In this list, I have compiled a list of the Top 6 CAD programs that have shined in one way or another. The list is in no particular order, as each program is a gem of its own. I call them “best” by comparing them to other programs at the same price point, and with the same target audience (amateurs or professionals).
The list is separated in two parts: One for Sketch-based programs (called Industrial Design programs) and one for sculpting programs. The first is used for high-precision programs that are usually dimension driven and require precision and accuracy. The second is used as a virtual piece of clay, which one can shape however they want. If you have kids We have A Top 3D Cad programs for kids article.
Top 3 Industrial Design Cad Programs
SolidWorks – Cad Programs
I could go on for days on end about SolidWorks. It is truly my favorite program and the one I started with 4 years ago. It is strictly sketch-based, meaning that almost every action you take in the program is defined by a sketch. SolidWorks has a high skill ceiling, as one can choose to work with basic features, or try to make more complex parts with Surfaces.
SolidWorks also features a bunch of extra features in the full version, such as Rendering, Circuitworks, Flow Simulation, and many more. It is the perfect program for simulation research and engineering projects.
It also comes with in-depth tutorials that guide you through the different capabilities of SolidWorks, and because the tutorials are integrated in the program, it can highlight specific buttons, should you not find them.
The two negatives two SolidWorks are the most severe: its hefty price and the lack of compatibility. To explain myself, the full version of SolidWorks costs $3995, which is more than what most have available for a program. But, if you are a student, the school may offer you a free Student Edition of the program, which is nice. The other negative, the lack of compatibility, concerns primarily STL files, as SolidWorks has to create and render each surface, which takes a lot of time for most models, and brings my PC to its knees.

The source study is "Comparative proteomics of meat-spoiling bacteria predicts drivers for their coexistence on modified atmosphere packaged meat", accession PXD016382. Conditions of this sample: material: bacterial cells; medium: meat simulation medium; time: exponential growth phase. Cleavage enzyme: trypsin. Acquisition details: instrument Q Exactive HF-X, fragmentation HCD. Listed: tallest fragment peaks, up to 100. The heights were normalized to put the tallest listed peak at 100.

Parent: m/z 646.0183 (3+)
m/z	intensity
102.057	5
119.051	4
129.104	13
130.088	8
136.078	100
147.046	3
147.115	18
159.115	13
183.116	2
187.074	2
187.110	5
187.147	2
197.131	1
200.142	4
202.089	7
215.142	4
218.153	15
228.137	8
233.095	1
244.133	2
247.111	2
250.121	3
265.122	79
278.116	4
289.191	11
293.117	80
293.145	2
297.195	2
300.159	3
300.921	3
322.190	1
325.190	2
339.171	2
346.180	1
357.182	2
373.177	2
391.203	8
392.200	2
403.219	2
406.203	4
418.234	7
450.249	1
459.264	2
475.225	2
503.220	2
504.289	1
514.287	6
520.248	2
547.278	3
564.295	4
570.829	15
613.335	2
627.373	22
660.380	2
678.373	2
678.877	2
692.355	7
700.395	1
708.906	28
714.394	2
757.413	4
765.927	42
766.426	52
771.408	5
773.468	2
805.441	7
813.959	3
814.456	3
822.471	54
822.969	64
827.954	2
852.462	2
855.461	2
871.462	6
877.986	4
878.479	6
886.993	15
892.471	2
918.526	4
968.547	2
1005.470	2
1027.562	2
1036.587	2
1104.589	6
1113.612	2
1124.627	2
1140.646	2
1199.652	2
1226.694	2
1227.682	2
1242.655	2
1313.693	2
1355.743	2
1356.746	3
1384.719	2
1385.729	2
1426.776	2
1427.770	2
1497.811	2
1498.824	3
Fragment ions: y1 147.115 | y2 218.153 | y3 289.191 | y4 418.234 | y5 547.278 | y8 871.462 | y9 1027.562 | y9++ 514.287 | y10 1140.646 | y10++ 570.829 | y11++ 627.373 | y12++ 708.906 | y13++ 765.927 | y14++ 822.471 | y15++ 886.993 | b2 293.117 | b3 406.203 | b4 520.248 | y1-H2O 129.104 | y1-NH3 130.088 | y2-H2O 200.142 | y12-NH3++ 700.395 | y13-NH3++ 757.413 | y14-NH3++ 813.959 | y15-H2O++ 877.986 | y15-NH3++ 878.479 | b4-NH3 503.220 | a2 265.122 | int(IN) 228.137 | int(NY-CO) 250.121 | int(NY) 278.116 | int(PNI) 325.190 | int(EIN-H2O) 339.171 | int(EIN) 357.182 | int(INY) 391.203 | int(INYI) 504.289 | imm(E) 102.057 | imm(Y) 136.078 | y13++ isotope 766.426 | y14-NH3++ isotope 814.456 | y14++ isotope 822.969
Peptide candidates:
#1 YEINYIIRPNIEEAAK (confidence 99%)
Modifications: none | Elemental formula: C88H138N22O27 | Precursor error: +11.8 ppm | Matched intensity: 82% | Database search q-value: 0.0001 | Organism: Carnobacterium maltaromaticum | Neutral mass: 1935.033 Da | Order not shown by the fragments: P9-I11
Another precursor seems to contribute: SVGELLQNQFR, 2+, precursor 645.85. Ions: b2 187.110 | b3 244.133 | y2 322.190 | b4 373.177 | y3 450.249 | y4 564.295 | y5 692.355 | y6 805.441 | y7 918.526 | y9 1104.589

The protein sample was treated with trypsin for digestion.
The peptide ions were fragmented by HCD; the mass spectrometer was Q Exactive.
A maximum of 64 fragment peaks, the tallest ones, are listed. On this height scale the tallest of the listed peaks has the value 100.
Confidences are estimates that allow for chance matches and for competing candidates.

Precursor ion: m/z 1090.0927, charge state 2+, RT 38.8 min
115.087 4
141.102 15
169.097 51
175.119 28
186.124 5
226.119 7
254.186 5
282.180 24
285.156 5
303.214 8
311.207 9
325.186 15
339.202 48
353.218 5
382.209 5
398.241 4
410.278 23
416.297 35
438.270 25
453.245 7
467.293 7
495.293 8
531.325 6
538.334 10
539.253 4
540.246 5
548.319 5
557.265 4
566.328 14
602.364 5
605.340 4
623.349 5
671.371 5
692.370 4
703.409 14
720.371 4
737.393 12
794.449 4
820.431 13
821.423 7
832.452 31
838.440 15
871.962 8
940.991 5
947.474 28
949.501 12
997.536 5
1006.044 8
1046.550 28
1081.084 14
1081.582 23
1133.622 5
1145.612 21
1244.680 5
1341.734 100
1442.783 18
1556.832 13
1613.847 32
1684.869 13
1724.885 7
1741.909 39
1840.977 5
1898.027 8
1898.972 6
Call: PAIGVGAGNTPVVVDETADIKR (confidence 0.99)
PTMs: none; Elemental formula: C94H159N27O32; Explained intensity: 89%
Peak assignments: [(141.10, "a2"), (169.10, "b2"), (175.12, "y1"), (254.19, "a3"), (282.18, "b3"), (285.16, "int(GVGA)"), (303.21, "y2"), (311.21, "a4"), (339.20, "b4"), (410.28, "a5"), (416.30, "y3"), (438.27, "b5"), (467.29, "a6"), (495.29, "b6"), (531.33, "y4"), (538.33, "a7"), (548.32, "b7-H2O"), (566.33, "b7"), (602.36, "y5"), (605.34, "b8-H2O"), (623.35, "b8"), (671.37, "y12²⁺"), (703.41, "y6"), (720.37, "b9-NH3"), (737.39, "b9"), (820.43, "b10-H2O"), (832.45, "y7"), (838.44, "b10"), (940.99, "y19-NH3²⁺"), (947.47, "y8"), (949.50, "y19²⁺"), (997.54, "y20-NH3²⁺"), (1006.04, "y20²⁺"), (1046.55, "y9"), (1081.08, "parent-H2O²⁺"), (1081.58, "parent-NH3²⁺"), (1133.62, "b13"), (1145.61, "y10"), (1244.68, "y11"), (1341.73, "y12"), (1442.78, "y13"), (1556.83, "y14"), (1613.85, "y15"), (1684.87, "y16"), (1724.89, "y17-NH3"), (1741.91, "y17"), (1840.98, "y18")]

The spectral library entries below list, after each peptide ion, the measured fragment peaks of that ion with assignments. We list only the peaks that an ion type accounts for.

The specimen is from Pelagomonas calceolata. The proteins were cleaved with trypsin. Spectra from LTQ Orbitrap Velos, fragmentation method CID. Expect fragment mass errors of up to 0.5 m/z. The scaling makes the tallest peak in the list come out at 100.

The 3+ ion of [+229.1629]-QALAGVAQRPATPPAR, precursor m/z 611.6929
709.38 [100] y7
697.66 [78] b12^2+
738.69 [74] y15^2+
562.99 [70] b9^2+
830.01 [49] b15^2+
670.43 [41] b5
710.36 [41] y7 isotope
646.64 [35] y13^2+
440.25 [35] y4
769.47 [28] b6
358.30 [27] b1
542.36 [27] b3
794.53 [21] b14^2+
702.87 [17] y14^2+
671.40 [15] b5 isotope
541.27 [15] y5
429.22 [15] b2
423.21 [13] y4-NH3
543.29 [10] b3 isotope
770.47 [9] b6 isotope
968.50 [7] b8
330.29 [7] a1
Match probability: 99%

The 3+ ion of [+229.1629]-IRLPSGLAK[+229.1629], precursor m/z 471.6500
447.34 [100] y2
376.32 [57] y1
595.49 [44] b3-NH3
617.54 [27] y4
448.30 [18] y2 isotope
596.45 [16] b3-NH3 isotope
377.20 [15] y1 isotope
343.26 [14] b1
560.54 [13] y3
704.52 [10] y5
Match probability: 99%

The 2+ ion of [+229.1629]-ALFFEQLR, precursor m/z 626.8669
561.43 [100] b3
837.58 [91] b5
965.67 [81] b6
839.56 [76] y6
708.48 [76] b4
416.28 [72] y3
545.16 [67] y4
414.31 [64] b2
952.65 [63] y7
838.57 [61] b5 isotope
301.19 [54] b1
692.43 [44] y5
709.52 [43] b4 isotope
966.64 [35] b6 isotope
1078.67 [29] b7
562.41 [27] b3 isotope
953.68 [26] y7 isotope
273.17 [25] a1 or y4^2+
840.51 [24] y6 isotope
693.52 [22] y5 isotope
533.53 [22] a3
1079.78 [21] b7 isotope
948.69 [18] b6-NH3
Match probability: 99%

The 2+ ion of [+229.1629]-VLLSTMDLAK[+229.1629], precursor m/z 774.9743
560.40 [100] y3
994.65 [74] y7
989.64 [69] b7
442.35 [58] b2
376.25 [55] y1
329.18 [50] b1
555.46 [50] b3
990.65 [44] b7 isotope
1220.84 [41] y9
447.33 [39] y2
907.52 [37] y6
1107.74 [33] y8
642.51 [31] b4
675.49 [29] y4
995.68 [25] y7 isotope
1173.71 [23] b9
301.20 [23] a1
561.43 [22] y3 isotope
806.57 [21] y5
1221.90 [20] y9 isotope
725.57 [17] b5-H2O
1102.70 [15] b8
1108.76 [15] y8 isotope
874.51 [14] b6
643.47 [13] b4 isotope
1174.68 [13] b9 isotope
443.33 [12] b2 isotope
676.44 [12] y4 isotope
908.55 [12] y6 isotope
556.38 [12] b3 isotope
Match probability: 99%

Another problem that I encounter is that files from future versions cannot open in old software versions. For example, I have the SolidWorks 2014 Student Edition program at home, but the school has the 2016 version, meaning that I cannot take my work back home, which is somewhat of an inconvenience, since saving it to STEP files and back solves this.
TL;DR: SolidWorks: Great for professionals/people who want to take CAD design seriously. Some inconveniences apply.
3DS MAX – Cad Programs
First time I met 3ds Max was in a time lapse of a guy making modeling a tank, and at first sight, I know why so many people prefer this over SolidWorks. To explain myself, SolidWorks has a strict sketch-defined policy, meaning that everything must be created from a sketch, which in turn, must be created in a plane. Plus, making simple alterations to certain objects can be a real hassle because of this policy. 3ds Max corrects this by utilizing both a sketch policy but also a freehand policy, meaning that the user is free to drag, pull, push, or enlarge any object he or she creates, in an instant.